I'd like to initialize a vector of zeros with a specific size that is determined at runtime.

In C, it would be like:

int main(void)
    uint size = get_uchar();
    int A[size][size];
    memset(A, 0, size*size*sizeof(int));

Here's the helper function that I tried writing in Rust, but I think the slicing syntax 0..size is offending the compiler. Besides, it looks more verbose than the C version. Is there a more idiomatic way to do this?

fn zeros(size: u32) -> Vec<i32> {
    let mut zero_vec: Vec<i32> = Vec::with_capacity(size);
    for i in 0..size {
    return zero_vec;

I swear that the old docs used to explain a from_elem() method here and none of the permutations of the [0 ; size] notation seem to work

I'd like to stick this into a substring search algorithm ultimately:

pub fn kmp(text: &str, pattern: &str) -> i64 {
    let mut shifts = zeros(pattern.len()+1);

To initialize a vector of zeros (or any other constant value) of a given length, you can use the vec! macro:

let len = 10;
let zero_vec = vec![0; len];

That said, your function worked for me after just a couple syntax fixes:

fn zeros(size: u32) -> Vec<i32> {
    let mut zero_vec: Vec<i32> = Vec::with_capacity(size as usize);
    for i in 0..size {
    return zero_vec;

uint no longer exists in Rust 1.0, size needed to be cast as usize, and the types for the vectors needed to match (changed let mut zero_vec: Vec<i64> to let mut zero_vec: Vec<i32>.

  • 4
    I updated Rust to 1.0 and let mut shifts = vec![0; pattern.len()]; works directly now... Oops. Before this I had an error: expected :, found .` ../search.rs:17 zero_vec.push(0);` which made no sense.
    – elleciel
    Apr 9 '15 at 6:12
  • 3
    I've been there myself. When I was very first starting out it was very hard to know whether I was using syntax incorrectly, or the syntax had just changed since the last time I updated or since the doc I was reading was updated. I'm really glad we have the beta now and way excited for 1.0. Btw are you using rustup.sh to update Rust? If so you might want to get the latest version of the script, which will grab the beta now instead of nightlies. Apr 9 '15 at 6:16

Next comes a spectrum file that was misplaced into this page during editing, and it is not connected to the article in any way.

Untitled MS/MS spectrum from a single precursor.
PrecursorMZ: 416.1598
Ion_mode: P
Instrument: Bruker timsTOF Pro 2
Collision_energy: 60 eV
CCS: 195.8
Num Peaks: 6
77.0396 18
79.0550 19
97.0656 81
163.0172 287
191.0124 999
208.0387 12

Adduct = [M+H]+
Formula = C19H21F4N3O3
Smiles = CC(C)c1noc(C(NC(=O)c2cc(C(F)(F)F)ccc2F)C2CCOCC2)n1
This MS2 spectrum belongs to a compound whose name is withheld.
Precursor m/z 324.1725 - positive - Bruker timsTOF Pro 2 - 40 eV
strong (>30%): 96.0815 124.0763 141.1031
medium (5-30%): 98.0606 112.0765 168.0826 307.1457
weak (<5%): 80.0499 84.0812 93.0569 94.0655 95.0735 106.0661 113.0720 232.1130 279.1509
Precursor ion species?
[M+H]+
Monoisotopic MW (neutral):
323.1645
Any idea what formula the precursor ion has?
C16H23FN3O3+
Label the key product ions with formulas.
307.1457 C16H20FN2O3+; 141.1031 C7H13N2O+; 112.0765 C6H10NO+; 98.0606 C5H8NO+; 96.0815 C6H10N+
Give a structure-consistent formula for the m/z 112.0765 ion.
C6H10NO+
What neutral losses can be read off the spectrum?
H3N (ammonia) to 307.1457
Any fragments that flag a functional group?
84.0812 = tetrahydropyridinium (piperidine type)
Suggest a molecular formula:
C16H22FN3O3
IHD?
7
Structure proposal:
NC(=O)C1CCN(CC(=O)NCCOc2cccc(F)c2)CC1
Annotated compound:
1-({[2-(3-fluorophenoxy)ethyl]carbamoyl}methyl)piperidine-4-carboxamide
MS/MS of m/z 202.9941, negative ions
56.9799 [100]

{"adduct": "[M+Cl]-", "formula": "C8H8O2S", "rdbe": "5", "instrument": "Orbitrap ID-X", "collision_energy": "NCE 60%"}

• 2
    But that's why I like most about the language - the community support is wonderful, no downvotes for my noob question. :) Yep I curl'ed the latest rustup.sh. Thanks so much! Now I just have to figure out index access to string elements...
    – elleciel
    Apr 9 '15 at 6:18
  • Of course, you may ask yourself why you would have to lookup answers for so basic a question in the first place. This is more intuitive in most other languages, e.g. those that default to zero when an array / vector is initialized. Jan 17 '19 at 12:52
  • A very noob question but when I did this I ended up with a 2 element vector of 0 and 3 in which the size I was trying to initialize it to was 3. Is there some criteria that would cause the initialization to behavior differently?
    – Tedford
    Jun 27 '20 at 19:12

Here is another way, much shorter. It works with Rust 1.0:

fn zeros(size: u32) -> Vec<i32> {
    vec![0; size as usize]

fn main() {
    let vec = zeros(10);
    for i in vec.iter() {
        println!("{}", i)
  • 5
    How does this differ from the last part of @anders answer?
    – Shepmaster
    Apr 9 '15 at 17:17

You can also use the iter::repeat function, which I suppose is "more idiomatic" (and just looks nicer to me):

use std::iter;

fn zeros(size: usize) -> Vec<i32> {
  • Is that considered more idiomatic than using vec! directly? Would that run faster? Apr 9 '15 at 15:49
  • @anders No idea; I agree that the vec! version looks nice as well. I suppose it couldn't hurt to try some benchmarks, which I might do when I get home.
    – tckmn
    Apr 9 '15 at 16:52
  • Yeah you've got me wondering now what the implementation of vec! is. I'll see if I can find some time to dig into this a little. Apr 9 '15 at 16:54
  • 9
    Using the vec macro is considered more idiomatic, it was added specifically because people did not want to do this. Apr 10 '15 at 13:48
  • 1
    Note: ::<Vec<i32>> is superfluous, type inference can figure it out automatically since it has to be the type of the expression, so you can just use .collect() here. Apr 10 '15 at 18:13

You may use resize

let mut v = Vec::new();
let l = 42;
v.resize(l, 0u32);
  • 9
    vec! is more efficient when allocating with 0 because it uses RawVec::with_capacity_zeroed(), while .resize() calls .extend_with() which uses a more complex value generator. For other values both use .extend_with() so the benefit is roughly the same.
    – Jocelyn
    Mar 29 '18 at 11:55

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